Something’s happening in downtown Indianapolis that I’ve never seen in my 25 years as a commercial real estate broker here.
Tenants that have never considered a move downtown are touring buildings and, in a few cases, companies like Cummins are even building owner-occupied offices from the ground up. Meanwhile, firms in the burgeoning creative, media and tech sectors are looking for offices with “character,” and Class B buildings are in higher demand.
This kind of thing doesn’t happen overnight, but based on the signs I’m seeing, the commercial business district will have a truly healthy and vibrant office market in three years—maybe sooner—and the net effect represents a true game change.
But why now? It’s a bit of a chicken-or-egg conundrum, but, much as they did in Chicago, Boston and San Francisco over the past decade, millennials are the driving force. These 20- and 30-somethings now make up 36 percent of the U.S. work force and will constitute 50 percent by 2020, just 5-1/2 years from now.
As has been well chronicled by sociologists and demographers, millennials overwhelmingly prefer to live and work in urban areas. But until recently, due to a shortage of downtown housing and necessary amenities, that’s been a difficult proposition here.
Now, though, with the Great Recession fully in the rearview mirror, residential developers have gotten off the sidelines and have more than 3,200 condominiums and apartments in 18 developments under construction downtown, according to Indianapolis Downtown Inc.
Meanwhile, both Marsh and Whole Foods are opening downtown grocery stores. Trendy new chef-driven restaurants (not just chains) and retail boutiques are sprouting in abundance in Mass Ave, Fountain Square and elsewhere.
And additions like the new bike sharing program, the BlueIndy car sharing program and the Cultural Trail are making it easier for would-be urban dwellers to get around. A mass transit system is actually being seriously discussed!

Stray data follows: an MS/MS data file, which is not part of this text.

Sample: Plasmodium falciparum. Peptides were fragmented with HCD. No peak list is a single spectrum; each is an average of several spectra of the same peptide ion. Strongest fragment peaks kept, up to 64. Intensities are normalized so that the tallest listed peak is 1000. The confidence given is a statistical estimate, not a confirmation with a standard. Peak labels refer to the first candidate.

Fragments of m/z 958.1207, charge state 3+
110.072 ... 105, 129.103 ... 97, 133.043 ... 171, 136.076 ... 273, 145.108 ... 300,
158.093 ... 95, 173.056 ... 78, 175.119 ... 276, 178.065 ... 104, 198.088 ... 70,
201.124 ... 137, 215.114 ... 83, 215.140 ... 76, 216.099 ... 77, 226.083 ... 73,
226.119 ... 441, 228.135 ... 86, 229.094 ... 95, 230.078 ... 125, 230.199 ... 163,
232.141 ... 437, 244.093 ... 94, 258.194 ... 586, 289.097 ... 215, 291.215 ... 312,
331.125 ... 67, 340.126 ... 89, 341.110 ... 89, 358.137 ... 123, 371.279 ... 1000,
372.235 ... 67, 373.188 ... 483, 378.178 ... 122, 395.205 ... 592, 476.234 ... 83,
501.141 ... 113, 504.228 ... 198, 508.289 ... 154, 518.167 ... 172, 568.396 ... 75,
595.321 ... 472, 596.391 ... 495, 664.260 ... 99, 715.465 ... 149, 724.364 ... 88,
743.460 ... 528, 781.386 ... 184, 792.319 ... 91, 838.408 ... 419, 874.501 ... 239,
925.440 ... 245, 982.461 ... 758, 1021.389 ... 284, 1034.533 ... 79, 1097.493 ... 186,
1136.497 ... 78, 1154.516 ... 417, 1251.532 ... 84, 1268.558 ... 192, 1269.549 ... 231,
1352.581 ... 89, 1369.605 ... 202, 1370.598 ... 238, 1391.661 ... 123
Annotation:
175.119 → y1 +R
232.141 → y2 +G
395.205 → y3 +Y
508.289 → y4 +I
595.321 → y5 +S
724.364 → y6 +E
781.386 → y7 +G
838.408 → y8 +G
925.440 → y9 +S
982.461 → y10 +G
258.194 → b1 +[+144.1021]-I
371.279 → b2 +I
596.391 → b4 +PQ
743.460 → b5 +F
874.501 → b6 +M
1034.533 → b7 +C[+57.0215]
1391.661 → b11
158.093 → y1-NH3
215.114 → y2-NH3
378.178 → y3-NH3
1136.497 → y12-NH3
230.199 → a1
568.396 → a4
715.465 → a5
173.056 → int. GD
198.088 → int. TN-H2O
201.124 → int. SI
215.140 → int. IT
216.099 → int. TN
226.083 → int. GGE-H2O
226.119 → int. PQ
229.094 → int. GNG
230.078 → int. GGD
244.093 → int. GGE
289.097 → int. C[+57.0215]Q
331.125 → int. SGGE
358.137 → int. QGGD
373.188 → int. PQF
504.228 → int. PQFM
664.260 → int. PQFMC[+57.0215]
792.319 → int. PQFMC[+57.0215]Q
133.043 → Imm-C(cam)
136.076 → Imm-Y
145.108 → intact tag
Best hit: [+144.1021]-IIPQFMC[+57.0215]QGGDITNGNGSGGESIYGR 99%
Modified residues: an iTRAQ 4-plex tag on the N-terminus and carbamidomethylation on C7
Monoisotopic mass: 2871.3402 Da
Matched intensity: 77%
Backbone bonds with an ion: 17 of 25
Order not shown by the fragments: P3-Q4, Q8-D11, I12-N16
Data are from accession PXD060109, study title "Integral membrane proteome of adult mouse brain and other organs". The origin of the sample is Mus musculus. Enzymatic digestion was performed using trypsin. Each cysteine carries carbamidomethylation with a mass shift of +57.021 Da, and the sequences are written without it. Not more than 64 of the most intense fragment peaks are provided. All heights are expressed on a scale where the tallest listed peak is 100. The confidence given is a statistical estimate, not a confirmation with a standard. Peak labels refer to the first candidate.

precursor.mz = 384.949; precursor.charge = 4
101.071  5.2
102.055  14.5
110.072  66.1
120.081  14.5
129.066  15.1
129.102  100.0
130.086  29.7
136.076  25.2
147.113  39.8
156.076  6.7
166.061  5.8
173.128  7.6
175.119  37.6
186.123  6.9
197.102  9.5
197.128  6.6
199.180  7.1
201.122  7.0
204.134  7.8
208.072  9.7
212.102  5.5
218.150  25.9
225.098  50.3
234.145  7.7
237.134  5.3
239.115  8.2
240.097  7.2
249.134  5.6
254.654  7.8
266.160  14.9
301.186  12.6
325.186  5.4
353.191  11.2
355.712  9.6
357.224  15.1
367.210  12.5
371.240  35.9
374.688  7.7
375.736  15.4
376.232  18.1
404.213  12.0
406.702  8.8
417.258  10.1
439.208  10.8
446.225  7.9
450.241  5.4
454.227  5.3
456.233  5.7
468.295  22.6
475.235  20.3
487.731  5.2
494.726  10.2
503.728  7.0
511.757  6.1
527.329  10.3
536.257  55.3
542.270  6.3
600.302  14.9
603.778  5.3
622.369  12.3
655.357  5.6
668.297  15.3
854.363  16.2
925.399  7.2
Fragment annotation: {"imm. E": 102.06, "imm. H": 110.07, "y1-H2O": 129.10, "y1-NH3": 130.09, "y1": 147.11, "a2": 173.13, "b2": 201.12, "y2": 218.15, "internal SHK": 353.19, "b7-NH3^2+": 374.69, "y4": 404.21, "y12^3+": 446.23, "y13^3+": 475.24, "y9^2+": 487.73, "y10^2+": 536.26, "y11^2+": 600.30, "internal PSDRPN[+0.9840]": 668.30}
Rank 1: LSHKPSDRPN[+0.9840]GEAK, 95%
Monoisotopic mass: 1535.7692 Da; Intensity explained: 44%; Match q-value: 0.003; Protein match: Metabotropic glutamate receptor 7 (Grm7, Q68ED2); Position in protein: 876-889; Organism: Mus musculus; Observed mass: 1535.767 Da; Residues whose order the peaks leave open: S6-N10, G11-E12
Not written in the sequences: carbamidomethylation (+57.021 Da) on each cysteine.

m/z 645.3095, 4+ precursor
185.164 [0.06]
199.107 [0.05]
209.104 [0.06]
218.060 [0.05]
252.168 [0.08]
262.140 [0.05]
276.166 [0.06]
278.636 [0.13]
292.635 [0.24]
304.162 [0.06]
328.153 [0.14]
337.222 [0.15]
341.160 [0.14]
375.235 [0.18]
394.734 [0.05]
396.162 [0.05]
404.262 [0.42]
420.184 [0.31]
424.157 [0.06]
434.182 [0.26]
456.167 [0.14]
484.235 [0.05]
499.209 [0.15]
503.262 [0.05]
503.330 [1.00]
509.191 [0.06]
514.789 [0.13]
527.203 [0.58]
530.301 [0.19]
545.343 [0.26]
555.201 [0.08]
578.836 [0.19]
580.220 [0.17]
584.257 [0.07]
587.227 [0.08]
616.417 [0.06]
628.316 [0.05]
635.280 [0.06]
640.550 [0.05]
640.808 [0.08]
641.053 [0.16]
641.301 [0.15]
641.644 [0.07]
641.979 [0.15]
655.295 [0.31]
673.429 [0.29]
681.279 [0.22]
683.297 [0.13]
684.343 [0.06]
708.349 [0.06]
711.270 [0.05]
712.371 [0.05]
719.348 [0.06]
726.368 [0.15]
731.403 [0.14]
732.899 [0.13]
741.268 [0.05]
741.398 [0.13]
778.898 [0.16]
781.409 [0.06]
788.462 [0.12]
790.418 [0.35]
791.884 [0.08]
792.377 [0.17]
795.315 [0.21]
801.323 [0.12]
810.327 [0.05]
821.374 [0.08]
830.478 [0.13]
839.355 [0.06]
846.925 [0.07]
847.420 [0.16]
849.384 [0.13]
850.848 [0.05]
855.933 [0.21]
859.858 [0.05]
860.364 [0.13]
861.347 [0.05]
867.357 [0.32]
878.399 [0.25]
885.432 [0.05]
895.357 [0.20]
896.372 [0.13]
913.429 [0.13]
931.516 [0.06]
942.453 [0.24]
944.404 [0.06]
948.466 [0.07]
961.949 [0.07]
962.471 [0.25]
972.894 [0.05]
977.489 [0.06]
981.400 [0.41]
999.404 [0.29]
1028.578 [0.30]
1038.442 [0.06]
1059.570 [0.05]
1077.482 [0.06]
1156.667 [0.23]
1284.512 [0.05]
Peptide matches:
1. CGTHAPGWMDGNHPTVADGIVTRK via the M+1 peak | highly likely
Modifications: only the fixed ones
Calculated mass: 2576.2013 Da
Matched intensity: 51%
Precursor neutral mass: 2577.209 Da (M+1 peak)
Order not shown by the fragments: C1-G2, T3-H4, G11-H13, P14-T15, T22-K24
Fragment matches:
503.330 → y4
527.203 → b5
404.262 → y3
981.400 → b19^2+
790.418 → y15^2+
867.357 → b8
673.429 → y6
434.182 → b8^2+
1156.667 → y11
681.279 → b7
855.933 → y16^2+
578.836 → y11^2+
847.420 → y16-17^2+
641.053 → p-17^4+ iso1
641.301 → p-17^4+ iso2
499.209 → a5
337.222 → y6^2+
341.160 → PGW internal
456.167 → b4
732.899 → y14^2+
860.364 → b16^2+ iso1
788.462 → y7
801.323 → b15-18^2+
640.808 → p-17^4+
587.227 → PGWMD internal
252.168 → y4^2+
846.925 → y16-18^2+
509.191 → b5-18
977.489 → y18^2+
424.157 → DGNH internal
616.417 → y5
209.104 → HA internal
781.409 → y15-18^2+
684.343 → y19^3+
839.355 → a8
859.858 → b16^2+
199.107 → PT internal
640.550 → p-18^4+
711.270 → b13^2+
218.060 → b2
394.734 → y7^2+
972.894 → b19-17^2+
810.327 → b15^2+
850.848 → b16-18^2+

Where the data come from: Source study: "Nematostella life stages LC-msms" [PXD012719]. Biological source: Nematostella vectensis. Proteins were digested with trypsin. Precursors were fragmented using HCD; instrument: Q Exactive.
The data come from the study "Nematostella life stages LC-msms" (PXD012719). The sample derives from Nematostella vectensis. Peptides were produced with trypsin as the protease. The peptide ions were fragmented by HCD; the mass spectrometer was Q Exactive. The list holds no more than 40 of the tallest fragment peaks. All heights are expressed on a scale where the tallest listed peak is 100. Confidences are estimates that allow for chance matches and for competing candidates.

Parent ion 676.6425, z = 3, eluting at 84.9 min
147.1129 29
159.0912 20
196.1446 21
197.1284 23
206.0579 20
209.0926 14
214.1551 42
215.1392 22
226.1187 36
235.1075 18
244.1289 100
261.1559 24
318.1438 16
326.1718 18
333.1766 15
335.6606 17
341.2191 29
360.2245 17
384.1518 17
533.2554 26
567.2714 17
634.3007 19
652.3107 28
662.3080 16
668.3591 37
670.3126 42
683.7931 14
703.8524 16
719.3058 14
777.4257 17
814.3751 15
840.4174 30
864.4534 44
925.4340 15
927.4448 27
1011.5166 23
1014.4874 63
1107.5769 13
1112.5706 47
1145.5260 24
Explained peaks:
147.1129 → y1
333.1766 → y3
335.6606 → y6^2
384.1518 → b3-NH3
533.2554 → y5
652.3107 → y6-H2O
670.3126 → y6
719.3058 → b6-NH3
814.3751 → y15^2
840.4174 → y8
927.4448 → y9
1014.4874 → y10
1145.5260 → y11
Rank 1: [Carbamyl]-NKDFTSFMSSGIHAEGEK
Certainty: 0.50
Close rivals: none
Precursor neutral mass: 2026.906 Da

Add those amenities to world-class NFL, NBA and minor-league baseball stadiums, the Indianapolis Zoo, high-end hotels like the JW Marriott and The Conrad Indianapolis, and suddenly you have a downtown rivaling those in much larger cities.
To no surprise, as this fact inspires more and more young professionals to move downtown, employers large and small are beginning to follow suit.
In addition to the Cummins project, Rolls-Royce recently leased more than 450,000 square feet downtown while ExactTarget (which hints at big hiring plans after being acquired by Salesforce.com) and Angie’s List are among a variety of other companies looking to bolster their presence.
And, as IBJ reported, the ExactTarget acquisition “pushed a reservoir of new capital into Indianapolis” that is fueling a startup boom downtown. As a result, shared office providers and incubator spaces are also beginning to pop up.
Metrics that we in the real estate industry use to track this sort of thing—office vacancy and rental rates—have only begun to reflect this trend. For example, while vacancy in the commercial business district fell slightly, to 17.1 percent last quarter, it still lags far behind the Keystone submarket’s 13.5 percent and the North Meridian/Carmel submarket’s 12.4 percent.
This is primarily because most employers lock in long-term lease agreements with their landlords and can only re-evaluate their real estate strategy every five to 10 years. But as more and more of those leases signed in the early 2000s begin to expire, look for a lot more touring activity in the business district.
After all, downtown is an entirely different place than it was just a decade ago … and the metamorphosis is only beginning.•
Robinson is managing director of the Indianapolis office of Chicago-based commercial real estate service Jones Lang LaSalle, and is a member of IBJ’s Forty Under 40. Views expressed here are the writer’s.